The Mysterious Case of Disappearing Respect
A colleague of mine, Kelly (Allen) Vandever, Leadership & Communications Speaker, Trainer and Coach. Host of the Leadership Podcast Permission to Speak recently posted an excellent article. Rather than regurgitating the article, you can read it in full here “Respect” In a nutshell, the article is about a manager lamenting the fact that her direct reports do not turn projects in on time or at all. She asked a colleague to step in and the colleague advised her that she has lost the respect of her direct reports. Well if they haven’t, they certainly will now by asking a colleague to step in and do her job. Did the respect mysteriously disappear or did she ever have it? The article is well-written and makes some important points about the mysteries of management.
- Inform your reports about the “why” of a project. Check! This helps them to take the mystery out of the big picture and to see how important their position is to the larger goals of the organization.
- Make it OK to Push Back. Check! Creating an environment that allows for back and forth commentary and analysis is healthy and productive. Nothing mysterious here.
- Be Respectful of Your Employees. Duh! Err I mean Check! It’s no secret that basic, human respect is Management 101.
In the article, Kelly goes on to make some other important points.
What else could the manager do to ensure that she gets the job done through her people, and not “mysteriously” lose respect in the process?
- Know Your Team. Your team members should not be an enigma. Understanding each team member’s work, behavioral, and communication styles is essential. Know their talents, skills, and attributes. This will help the manager to assign projects or parts of projects to the right team members. This can prevent many headaches right from the start.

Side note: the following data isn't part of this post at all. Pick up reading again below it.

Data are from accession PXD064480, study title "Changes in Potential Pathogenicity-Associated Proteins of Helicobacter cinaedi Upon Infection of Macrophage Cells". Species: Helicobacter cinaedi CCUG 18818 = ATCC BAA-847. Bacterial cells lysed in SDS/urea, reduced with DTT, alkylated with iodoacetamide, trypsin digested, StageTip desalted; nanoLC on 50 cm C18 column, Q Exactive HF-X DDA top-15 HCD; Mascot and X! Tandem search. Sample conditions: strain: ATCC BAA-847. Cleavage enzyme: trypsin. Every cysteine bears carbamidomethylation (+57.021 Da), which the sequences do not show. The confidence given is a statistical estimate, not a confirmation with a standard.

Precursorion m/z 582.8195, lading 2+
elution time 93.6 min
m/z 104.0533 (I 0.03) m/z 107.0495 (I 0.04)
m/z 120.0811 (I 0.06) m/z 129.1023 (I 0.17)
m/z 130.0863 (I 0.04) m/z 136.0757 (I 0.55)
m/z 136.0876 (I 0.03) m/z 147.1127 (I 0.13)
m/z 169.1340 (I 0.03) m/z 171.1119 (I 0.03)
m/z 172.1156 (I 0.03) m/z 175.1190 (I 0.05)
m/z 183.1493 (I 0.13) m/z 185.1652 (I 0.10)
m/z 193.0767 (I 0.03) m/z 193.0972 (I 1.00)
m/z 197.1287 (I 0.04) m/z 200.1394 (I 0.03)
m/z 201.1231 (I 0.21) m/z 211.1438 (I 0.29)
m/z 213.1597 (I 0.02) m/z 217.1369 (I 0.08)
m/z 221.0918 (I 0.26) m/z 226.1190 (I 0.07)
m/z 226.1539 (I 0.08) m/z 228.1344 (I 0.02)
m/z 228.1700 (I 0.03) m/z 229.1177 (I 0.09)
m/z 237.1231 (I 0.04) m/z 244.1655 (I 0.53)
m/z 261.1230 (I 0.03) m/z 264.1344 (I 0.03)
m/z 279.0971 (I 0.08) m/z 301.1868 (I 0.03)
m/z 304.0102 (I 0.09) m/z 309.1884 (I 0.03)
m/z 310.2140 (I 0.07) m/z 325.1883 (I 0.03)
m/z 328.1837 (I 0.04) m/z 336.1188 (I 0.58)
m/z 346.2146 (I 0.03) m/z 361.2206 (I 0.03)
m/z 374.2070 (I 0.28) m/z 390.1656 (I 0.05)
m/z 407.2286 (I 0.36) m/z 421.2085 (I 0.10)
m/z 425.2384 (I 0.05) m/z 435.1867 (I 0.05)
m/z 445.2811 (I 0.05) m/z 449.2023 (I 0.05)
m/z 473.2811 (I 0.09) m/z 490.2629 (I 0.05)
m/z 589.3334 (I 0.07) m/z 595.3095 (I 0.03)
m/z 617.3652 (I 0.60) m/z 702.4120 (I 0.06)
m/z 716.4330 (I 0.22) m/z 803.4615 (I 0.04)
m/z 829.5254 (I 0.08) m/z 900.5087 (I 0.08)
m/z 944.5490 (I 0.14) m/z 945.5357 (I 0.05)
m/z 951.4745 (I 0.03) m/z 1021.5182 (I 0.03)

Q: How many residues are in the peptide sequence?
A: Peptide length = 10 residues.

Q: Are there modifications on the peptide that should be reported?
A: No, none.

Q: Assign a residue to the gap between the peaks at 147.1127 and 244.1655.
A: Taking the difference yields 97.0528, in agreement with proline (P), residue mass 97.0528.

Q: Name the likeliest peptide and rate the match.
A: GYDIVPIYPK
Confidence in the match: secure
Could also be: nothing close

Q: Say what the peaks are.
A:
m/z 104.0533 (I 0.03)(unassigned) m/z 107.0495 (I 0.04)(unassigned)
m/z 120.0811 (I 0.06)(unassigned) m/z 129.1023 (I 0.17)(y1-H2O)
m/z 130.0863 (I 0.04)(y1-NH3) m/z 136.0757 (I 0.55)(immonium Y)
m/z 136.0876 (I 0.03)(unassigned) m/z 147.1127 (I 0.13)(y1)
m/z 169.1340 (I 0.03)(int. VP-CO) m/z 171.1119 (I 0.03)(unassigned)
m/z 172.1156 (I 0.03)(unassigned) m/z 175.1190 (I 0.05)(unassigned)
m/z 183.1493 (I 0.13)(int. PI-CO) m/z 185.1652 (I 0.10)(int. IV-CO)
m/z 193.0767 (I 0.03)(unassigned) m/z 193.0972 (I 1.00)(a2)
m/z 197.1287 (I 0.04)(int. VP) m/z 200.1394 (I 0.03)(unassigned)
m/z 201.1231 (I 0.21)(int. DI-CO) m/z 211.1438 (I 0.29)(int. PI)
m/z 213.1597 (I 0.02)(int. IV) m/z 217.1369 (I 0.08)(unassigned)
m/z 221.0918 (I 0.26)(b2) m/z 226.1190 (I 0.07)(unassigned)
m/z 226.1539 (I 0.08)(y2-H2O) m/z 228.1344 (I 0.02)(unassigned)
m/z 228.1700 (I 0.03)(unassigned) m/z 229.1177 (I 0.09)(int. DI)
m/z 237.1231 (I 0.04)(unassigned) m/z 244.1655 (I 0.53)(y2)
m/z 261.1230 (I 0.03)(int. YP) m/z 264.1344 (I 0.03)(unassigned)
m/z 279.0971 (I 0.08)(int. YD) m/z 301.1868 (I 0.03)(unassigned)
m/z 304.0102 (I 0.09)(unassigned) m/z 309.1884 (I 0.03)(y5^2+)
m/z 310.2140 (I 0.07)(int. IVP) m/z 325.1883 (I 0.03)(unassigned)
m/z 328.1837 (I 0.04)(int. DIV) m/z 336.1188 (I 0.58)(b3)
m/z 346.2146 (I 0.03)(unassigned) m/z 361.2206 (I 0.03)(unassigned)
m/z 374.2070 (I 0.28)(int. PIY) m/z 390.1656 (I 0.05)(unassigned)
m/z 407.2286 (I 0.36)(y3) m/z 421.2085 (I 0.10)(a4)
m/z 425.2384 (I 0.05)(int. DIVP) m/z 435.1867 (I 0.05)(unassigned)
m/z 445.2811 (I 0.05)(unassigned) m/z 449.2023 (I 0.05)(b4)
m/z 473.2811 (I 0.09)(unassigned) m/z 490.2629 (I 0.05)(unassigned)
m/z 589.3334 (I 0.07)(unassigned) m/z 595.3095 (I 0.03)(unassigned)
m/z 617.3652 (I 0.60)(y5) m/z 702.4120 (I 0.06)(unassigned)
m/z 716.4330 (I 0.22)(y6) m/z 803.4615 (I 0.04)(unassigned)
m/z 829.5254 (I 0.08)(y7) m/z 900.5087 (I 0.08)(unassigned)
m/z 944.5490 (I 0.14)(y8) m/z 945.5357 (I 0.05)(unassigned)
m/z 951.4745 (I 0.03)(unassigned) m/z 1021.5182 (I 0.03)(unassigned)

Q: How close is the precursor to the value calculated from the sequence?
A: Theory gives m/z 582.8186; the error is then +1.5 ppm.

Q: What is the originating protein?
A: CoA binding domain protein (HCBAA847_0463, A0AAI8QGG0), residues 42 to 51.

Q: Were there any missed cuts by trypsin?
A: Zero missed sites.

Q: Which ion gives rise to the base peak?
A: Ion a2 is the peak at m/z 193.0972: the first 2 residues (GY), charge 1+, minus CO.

- Work Loads. This is definitely not a place for mystery to fester. Ensure that you know your employee’s current projects before assigning another. Use a project software program, like Base Camp or even an Excel sheet. This can also be shared with the team so everyone knows where everyone else is on a project. This is especially helpful if the members of the same or different teams are working on a project.
- Check in Points and Due Dates. Incorporating this process lets the manager know right away where and when bottle necks, challenges, and difficulties occur. These can be addressed in real time and adjustments made. Anytime a manager has a Surprise! Surprise! Surprise! This project is not ready or hasn’t been completed event, right before or at the due date, you can bet this step has not been implemented. Such surprises, and drama can easily be avoided.
- Hold People Accountable. Accountability seems to be such a conundrum for many managers. When team members offer excuses ask powerful questions such as
- What could have been done differently?”
- What can you do to change the way you think about _____?
- What do you want?
The team can hold itself accountable by asking these same questions of one another – mystery solved!
Yes, it would be lovely if teams completed assignments because you’re the boss and you asked them to do it, but human nature can be unpredictable and bewildering. However, implementing processes and basic management tools can make human nature a little more predictable and a lot less mysterious.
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